The stated goals of current U.S.drug policy - reducing crime, drug addiction, and juvenile drug use - have not been achieved, even after nearly four decades of a policy of "war on drugs". This policy, fueled by over a trillion of our tax dollars has had little or no effect on the levels of drug addiction among our fellow citizens, but has instead resulted in a tremendous increase in crime and in the numbers of Americans in our prisons and jails. With 4.6% of the world's population, America today has 22.5% of the worlds prisoners. But, after all that time, after all the destroyed lives and after all the wasted resources, prohibited drugs today are cheaper, stronger, and easier to get than they were thirty-five years ago at the beginning of the so-called "war on drugs". With this in mind, we current and former members of law enforcement have created a drug-policy reform movement - LEAP. We believe that to save lives and lower the rates of disease, crime and addiction. as well as to conserve tax dollars, we must end drug prohibition. LEAP believes that a system of regulation and control of production and distribution will be far more effective and ethical than one of prohibition. We do this in hopes that we in Law Enforcement can regain the public's respect and trust, which have been greatly diminished by our involvement in imposing drug prohibition. Please consider joining us. You don't have to be a cop to join LEAP! Find out more about us by reading some of the articles in our Publications section or by watching and listening to some of our multimedia clips,. You can also read about the men and women who speak for LEAP, and see what we have on the calendar for the near future.

    May 8, 2010 at 8:22 pm | Report abuse |
  9. Andy

    @Butch Actually it is estimated that between 15 to 25 percent of the US marijuana imports come from the country of Mexico. And that does not include all the illegal growth in the US controlled by the Mexican Cartels (a extremely high percentage)

    May 8, 2010 at 8:23 pm | Report abuse |
  10. Pedro Paramo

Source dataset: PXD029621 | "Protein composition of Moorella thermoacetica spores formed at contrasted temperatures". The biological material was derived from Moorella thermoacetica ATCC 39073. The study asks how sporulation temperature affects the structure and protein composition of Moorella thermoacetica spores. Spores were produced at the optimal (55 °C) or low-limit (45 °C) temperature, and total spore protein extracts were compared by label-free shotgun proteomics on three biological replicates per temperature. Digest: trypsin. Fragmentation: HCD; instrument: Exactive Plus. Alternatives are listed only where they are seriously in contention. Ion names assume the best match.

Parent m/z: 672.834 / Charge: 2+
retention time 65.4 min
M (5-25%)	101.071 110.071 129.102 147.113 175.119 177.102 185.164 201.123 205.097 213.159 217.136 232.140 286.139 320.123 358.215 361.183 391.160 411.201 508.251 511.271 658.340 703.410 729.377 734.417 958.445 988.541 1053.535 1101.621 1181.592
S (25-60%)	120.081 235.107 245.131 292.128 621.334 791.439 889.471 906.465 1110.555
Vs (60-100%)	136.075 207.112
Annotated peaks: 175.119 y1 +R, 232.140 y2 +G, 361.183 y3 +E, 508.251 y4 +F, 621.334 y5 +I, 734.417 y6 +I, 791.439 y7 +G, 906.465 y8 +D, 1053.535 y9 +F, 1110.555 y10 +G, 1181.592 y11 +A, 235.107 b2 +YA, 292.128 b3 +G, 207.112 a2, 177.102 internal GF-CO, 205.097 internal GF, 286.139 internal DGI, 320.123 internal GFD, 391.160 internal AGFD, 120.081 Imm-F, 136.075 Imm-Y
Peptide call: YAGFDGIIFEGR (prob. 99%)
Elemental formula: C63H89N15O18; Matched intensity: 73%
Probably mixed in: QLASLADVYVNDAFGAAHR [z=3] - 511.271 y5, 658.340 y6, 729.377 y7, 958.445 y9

Melissa: this would be an even greater country if more people here thought like you.

    May 8, 2010 at 8:23 pm | Report abuse |
  11. cobra6

    @mabelfloyd, if you wish the French had won, take a look at Haiti. That country makes Mexico look like the Jetsons. Would you rather have Haiti across the Rio Grande? And to those who are getting ready to launch on me in defense of the Haitians, my point is that the idea that French colonial occupation would somehow have helped Mexican development is absolutely ludicrous.

    May 8, 2010 at 8:30 pm | Report abuse |
  12. clr

    This is why we need to crack down on the drug users and dealers... Everyone that says drugs don't hurt anyone but the users needs to move down to Mexico and enjoy the bloodbath for awhile and see what they think.

    May 8, 2010 at 8:31 pm | Report abuse |
  13. American X

    There is so much ignorance on here – Do a little home work – read some books – figure out that Prohibition is at the root of many of these senseless crimes. More people die from this kind of Drug Violence – than people who are Drug Users from overdoses etc.. Prohibition actually does more harm than good. It creates black markets and tax free income. 70% of all gang money comes from the sale of illegal drugs. As long as drugs are illegal there will be gangs – cartels – drug dealers – black markets -tax free income etc..,
    We are making Billionaires out of these ruthless drug lords. All because of some antiquated ideas about drug abuse – drug policy and drug war. Do you ever hear about gangs fighting over Xanax and Valium? No because these are regulated products that are Gov't deems safe and says it is ok to abuse. American Pharmaceutical companies are some of the biggest corporations in the world and have some of the largest political action committees and lobbyist of any organization. They don't want you to smoke weed (btw -no one has ever overdosed on weed) they want you to take their little blue and yellow pills.

    May 8, 2010 at 8:34 pm | Report abuse |
  14. Robert

    To Pedro Paramo, Ok, I understand your point and I recognize that my comment is somehow simplistic. But, hey, I cannot write here an essay about the complexity of the subject. Yes, the North interferes, but unless there is an open invasion/war, how can a country interfere in another county's dealings without the consent of its authorities and politicians? The rich Mexicans sell their country to the North while at the same time playing a demagogic game with the masses rooted in hatred towards long-gone colonizers and the powerful neighbors of the North... When the masses are ignorant, it is easy to do... I have seen it happening not only in Mexico, but all over the continent... In my opinion, the day that hatred is gone and the people there realize that the enemy is inside their own homes, the countries will be able to better face its situation, You cannot grow blaming the past or blaming others, not as a person, not as a country.

    "Robert: " The day they take responsability for their own countries, just as everyone else does,,,, they'll have a chance of getting out of the pit hole they are in now..." Point taken. Unfortunately, it is difficult to do what you suggest when the big bully from the North interfers in internal matters too often."

    May 8, 2010 at 8:35 pm | Report abuse |
  15. Jeff Byodo

    What do you call five dead drug runners? A great start.

    May 8, 2010 at 8:37 pm | Report abuse |